When Dan Kahan went to respond to my last post, we found out that Yale does not like the website I use to create my blog (Weebly).
So, instead, he replied via email and I have pasted his reply below. In his reply, he references a few of his posts--but mainly this one, as well as a few research articles.
I agree, of course, that someone can "get" the logic of an argument w/o accepting the conclusion b/c he or she doesn't accept the premises. That could be an explanation of how a non-believer in evolution passes an evolution exam. Maybe that was Aidan in the Hermann study.
Dan Kahan and I have been ruminating on this question (as have many of his blog followers and the students of his Science of Science communication course, both virtual and in situ.
First, some (loose) definitions and a chart:
In this chart, belief and disbelief are independent of what is true in the world [although I recognize that there is—or at least should be—a higher likelihood of belief in what is known to be true in the world and disbelief in what is known to be false].
Before I start thinking about tricker topics such as climate change and evolution, I’d like to focus on a simpler model. So, for example, let’s consider whether or not X is a rectangle.
Premise: X is a rectangle:
There are two possible states in the world. One in which X is a rectangle and one in which X is NOT a rectangle (columns). Moreover, I can choose to believe that X is a rectangle or that X is NOT a rectangle (rows).
If X is indeed a rectangle, and I believe that to be the case, then I hold a true belief. If it is a rectangle and I do not believe that to be true, then I have incorrectly rejected that premise. Similarly, if X is not a rectangle (maybe it is a triangle), and I believe it is a rectangle then I am holding a false belief. If it is not really a rectangle and I do not believe it is a rectangle, then I am correctly rejecting that premise.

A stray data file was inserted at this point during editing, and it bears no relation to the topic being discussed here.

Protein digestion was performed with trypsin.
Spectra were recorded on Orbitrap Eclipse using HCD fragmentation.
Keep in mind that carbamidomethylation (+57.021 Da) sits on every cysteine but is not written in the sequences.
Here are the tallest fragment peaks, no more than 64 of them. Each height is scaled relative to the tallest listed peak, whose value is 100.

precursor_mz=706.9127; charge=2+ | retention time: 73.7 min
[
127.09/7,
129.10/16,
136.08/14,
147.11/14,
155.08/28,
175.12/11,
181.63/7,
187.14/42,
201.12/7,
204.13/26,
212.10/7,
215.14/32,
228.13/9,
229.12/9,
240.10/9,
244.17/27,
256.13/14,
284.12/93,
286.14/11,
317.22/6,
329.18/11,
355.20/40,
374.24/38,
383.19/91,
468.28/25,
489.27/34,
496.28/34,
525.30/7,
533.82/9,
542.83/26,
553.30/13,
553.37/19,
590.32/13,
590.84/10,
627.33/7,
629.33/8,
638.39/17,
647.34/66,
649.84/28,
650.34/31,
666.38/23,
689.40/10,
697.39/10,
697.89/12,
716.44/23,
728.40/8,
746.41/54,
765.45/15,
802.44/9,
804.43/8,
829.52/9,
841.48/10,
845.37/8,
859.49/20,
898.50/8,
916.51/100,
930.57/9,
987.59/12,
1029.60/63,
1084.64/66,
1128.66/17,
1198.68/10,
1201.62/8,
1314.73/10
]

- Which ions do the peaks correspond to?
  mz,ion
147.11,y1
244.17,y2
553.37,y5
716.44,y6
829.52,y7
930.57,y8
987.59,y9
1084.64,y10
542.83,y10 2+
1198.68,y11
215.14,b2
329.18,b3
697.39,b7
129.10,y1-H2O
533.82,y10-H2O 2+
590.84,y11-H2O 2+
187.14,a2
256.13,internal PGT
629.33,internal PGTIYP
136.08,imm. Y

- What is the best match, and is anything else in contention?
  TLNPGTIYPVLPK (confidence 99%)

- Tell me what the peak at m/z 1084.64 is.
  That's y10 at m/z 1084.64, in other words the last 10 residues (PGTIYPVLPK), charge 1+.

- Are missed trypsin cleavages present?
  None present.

So, let’s say I am being taught the premise X is a rectangle. I’m given the following argument:
It is possible for me to have knowledge about the argument—I can learn the two propositions that lead to the conclusion. If someone asked me what is the argument for X is a rectangle, I could then give them the above argument. Importantly, I can do this without accepting the premise that X is a rectangle. That said, Is it possible to have knowledge about rectangles and X without accepting the premise that X is a rectangle? (Open Question)
Now, if I know the argument, then under what circumstances would I choose NOT to believe that X is a rectangle?
I would think that in order to NOT believe that X is a rectangle, I would have to reject one or more of the propositions in the argument. In other words, I’d have to believe that Proposition A is false and/or that Proposition B is false. It would not make sense to accept the two propositions but reject the premise.
Why would I reject one of the propositions?
A. Lacking Knowledge/Holding Misconceptions.
Distrust would occur in cases in which I doubt the information that I received about the propositions (or about information pertinent to the propositions)—whether I received the information though my senses (perception) or others’ testimony.
So far, my thinking is that it is possible to know the argument without believing, but I’m not sure if it is possible to have all relevant knowledge without believing—and people may lack all relevant knowledge because they distrust who its coming from.
Admittedly, this rectangle example is much simpler than complex scientific premises like Evolution and Climate Change. If we were to think of those theories as structured like big complex logical arguments, each of the propositions may be subpremises with their own set of propositions, and on and on. Is it this complexity that leaves room for cognitive dualism? If we prodded more deeply would we find that they are simply lacking knowledge or exhibiting distrust?